While the Bank of Canada has ruled out negative interest rates in its previous statements, the likelihood of “micro rate cuts” of less than 25 basis points is increasing due to the economic impact of the second wave of COVID-19 infections, observers have warned.
The potential cut comes at a time when few see a pressing need for more widespread financial stimulus, said Andrew Kelvin, chief Canada strategist at TD Securities.
“The fact that the Bank of Canada has kept the door open to [a rate cut] in recent months hasn’t gone unnoticed by markets,” Kelvin told Reuters. “People have their guard up.”
Such a micro cut has not been used in the almost 25 years since the overnight rate was implemented in February 1996. Lowering the rate could stimulate spending, as evidenced by the jolt given to the Canadian housing market by 2020’s historically low borrowing costs.
“The Bank of Canada just mentioning it in prepared remarks means that they’re thinking about it,” said Royce Mendes, senior economist at CIBC Capital Markets.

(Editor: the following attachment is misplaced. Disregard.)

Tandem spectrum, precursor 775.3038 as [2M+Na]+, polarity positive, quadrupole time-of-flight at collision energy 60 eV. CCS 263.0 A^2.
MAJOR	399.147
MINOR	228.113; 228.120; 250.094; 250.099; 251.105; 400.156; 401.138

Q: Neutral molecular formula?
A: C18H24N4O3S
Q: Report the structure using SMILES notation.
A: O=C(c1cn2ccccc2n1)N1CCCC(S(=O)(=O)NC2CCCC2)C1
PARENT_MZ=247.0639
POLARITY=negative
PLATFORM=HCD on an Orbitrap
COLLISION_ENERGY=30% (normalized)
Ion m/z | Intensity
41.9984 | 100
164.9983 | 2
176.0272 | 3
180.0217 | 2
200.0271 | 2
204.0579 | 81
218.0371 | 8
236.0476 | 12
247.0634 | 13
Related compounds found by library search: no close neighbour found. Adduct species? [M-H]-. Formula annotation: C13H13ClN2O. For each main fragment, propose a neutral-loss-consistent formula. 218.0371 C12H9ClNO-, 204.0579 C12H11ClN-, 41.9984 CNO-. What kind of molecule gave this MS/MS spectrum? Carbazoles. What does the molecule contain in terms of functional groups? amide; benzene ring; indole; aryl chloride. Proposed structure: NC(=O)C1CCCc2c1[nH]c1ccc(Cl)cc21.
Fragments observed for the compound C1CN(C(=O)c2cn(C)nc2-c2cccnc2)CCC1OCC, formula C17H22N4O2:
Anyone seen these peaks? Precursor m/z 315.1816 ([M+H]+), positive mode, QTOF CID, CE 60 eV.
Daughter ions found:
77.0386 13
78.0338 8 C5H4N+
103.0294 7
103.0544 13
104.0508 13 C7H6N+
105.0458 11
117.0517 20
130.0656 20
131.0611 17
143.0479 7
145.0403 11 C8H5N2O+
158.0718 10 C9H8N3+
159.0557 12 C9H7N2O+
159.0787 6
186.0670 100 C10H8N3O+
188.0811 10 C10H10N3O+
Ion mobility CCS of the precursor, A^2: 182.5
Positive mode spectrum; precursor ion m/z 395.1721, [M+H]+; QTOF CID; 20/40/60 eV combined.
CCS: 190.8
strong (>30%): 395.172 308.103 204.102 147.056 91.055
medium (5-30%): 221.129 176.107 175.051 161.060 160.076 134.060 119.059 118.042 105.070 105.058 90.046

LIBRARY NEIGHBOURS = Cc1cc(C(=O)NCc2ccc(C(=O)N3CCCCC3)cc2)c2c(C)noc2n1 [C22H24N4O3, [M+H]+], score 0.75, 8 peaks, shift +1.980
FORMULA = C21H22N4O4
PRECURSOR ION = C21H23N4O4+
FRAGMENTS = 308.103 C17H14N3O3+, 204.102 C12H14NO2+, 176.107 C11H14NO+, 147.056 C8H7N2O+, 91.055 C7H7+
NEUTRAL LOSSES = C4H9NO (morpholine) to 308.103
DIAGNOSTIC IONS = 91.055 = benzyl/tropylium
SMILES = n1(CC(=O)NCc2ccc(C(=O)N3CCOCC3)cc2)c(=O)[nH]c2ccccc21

The lag in deployment of coronavirus vaccines has been cited as a possible major driver of economic lethargy for the first part of 2021. A sharp jobs market decline last month could prove to be an even greater impediment, with economists warning of further labour weakness in January.
“If you think that 25 basis points is not the effective lower bound, then why wouldn’t you be moving rates to the effective lower bound, since we have ongoing quantitative easing and we are still buying provincial bonds,” Kelvin said.
The central bank’s next policy decision is scheduled for next week. Spokespersons approached by Reuters have declined to comment.